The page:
Emory looks to lead in education innovation

By Hal Jacobs | Emory Magazine | Jan. 25, 2018

An illustration of a young man delivering a colorful presentation at a podium

From unexpected, cross-topic courses to brand-new majors to total curriculum overhauls, Emory is rethinking the delivery of liberal arts education with students’ future realities in mind. Illustration by Sam Falconer.

Students work with various white liquids in bowls in a chemistry class

Emory is among the first major research universities to completely overhaul its chemistry curriculum in response to real-world needs. Emory Photo/Video

A professor and student talk in a professor's office
Associate Professor Astrid M. Eckert (right) leads a history course that exposes students to a different faculty member and research topic each week. Emory Photo/Video
Students and faculty engage in conversation around a table at Kaldi's
One of the goals of the IDEAS Fellows program is to increase meaningful interaction among faculty and students across disciplines, such as regular, casual gatherings at Kaldi's. Emory Photo/Video

David Kulp 20C felt somewhat anxious when he signed up for an introductory chemistry course at Emory last year.

Understandably so. His last taste of chemistry dated back to sophomore year of high school. On top of that, he spent a gap year away from the classroom.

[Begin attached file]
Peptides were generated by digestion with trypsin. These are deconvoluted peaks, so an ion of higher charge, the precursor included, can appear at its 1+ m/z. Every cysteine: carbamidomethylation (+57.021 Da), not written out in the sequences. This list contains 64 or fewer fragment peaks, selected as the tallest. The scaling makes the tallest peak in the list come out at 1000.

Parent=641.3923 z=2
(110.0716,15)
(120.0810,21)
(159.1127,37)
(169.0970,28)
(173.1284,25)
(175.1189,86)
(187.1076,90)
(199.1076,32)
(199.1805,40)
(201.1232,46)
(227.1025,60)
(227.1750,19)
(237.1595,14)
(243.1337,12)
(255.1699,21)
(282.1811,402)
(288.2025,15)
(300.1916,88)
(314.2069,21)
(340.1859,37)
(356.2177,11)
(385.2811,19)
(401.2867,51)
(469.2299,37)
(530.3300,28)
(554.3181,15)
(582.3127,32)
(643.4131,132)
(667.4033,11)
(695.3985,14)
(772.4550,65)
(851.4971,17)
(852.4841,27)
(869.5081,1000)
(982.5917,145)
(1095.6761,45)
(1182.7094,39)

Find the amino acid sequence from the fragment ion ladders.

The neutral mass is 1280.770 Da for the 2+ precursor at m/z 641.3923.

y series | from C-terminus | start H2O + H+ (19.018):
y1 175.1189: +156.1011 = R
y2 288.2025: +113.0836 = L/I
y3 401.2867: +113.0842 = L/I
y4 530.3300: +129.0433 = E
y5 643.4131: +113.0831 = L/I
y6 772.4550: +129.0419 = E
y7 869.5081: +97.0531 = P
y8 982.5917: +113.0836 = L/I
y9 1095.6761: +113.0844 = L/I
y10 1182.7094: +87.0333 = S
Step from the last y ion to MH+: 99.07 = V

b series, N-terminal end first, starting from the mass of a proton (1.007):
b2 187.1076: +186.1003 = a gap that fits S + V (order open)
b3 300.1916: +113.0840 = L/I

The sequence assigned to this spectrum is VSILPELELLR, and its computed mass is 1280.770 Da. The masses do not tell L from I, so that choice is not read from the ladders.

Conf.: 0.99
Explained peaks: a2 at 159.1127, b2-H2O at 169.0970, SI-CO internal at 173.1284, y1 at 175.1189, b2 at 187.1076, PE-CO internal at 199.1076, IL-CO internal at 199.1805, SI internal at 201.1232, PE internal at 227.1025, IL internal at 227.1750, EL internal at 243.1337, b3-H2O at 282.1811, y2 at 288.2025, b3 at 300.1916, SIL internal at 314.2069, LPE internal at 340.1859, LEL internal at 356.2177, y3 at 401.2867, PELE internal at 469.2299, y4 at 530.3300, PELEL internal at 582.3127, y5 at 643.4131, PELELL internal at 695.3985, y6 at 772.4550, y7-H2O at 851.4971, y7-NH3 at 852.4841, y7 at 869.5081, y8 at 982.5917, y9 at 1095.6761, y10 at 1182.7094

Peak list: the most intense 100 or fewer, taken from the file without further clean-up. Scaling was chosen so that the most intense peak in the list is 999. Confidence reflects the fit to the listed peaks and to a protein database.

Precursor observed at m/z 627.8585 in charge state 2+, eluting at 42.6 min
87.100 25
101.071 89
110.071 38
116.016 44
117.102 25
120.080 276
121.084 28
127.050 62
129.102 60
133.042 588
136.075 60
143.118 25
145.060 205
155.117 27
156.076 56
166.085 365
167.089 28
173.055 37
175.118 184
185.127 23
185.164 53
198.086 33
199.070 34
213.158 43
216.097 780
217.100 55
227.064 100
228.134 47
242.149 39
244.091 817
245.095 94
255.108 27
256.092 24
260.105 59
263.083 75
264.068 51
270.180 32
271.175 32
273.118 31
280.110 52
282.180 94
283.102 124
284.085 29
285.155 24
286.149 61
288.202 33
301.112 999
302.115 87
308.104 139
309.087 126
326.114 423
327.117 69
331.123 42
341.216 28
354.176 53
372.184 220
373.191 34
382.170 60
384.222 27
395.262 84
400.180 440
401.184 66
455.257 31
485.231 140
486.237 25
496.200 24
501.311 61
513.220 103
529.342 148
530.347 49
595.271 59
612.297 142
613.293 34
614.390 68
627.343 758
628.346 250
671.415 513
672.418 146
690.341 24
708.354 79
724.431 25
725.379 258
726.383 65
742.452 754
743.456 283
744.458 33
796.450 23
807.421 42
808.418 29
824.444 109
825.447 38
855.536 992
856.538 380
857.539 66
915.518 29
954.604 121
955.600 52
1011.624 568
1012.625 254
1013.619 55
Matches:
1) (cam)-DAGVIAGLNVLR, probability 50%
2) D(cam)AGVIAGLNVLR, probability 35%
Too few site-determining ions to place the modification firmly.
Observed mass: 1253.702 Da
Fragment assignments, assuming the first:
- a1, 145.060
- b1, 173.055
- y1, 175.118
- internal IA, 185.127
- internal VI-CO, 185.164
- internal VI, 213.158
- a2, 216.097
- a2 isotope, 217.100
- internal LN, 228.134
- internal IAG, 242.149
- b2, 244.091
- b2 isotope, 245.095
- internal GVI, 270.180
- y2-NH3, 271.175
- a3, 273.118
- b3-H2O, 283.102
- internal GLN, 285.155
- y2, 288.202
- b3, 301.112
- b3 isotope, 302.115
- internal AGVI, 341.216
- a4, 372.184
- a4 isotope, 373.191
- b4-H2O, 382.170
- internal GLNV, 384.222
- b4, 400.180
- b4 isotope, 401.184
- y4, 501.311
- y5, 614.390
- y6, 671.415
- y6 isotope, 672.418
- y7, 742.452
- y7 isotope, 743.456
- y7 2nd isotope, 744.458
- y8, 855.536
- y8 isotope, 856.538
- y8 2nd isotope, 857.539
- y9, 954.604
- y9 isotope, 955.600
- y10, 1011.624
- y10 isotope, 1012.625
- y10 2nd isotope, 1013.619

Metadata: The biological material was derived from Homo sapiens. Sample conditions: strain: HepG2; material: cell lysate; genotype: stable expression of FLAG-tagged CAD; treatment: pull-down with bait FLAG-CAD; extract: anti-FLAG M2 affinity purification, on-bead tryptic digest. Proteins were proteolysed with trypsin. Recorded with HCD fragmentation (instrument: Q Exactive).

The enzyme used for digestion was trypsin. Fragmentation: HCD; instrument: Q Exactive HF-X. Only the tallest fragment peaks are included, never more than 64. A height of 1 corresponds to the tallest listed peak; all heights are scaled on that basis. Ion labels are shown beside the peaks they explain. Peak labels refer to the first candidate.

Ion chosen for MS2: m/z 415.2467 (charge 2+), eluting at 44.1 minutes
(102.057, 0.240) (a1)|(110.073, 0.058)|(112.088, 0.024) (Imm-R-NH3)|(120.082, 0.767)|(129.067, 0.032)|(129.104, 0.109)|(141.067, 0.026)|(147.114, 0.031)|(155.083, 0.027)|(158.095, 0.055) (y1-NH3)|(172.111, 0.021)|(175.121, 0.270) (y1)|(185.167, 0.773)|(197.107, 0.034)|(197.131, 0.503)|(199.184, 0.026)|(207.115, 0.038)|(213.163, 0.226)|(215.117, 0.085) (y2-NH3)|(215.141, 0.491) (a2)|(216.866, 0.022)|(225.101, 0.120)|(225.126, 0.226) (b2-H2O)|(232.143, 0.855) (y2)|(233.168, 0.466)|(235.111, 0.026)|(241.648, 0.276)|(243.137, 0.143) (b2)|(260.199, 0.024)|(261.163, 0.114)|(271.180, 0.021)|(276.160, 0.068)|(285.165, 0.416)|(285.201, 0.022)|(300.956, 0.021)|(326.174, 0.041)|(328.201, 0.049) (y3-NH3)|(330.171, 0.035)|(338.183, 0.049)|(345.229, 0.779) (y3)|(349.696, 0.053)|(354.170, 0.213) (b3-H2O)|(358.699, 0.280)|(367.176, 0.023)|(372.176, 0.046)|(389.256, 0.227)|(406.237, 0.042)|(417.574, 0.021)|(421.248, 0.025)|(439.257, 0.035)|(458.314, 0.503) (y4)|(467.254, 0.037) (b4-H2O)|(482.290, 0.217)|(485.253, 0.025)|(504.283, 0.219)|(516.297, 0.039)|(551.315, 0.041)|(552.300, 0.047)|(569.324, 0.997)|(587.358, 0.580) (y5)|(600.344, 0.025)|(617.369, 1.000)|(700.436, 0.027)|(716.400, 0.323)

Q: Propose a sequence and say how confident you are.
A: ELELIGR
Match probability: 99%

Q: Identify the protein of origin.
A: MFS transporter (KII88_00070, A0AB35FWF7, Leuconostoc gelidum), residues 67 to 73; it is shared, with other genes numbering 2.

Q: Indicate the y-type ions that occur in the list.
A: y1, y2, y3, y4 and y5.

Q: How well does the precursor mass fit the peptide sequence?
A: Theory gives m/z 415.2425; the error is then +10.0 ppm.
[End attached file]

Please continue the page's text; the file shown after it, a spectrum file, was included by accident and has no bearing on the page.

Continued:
Now he was putting his dream of a medical career on the line with a deep plunge into basic chemistry that, while not a true weed-out class, could still prove extremely abstract.

“I’m more of a big-picture guy,” he says.

Fortunately for him and his classmates, timing was good. They were the first students in Emory’s College of Arts and Sciences and Oxford College to experience a pilot program of the Department of Chemistry’s major overhaul of everything from introductory courses to capstone senior seminars. Called “Chemistry Unbound,” the program is one of the first from a major research university to completely rethink the way chemistry is taught.

"The idea is that you’re not just learning the facts, but also learning the chemistry behind how the world works,” says Doug Mulford, a senior chemistry lecturer and director of undergraduate studies for Emory’s chemistry department. “You’re also seeing how to construct a scientific claim and use evidence and reason to explain your argument. That level of critical thinking transcends chemistry.”

Four intradisciplinary courses take the place of yearlong studies of sub-areas such as organic and inorganic chemistry. The new program provides a more cohesive grounding for the many students who take foundational chemistry into other fields.

“It’s still science, just more understandable,” says Kulp, now comfortably in his sophomore year with medical school still in his sights.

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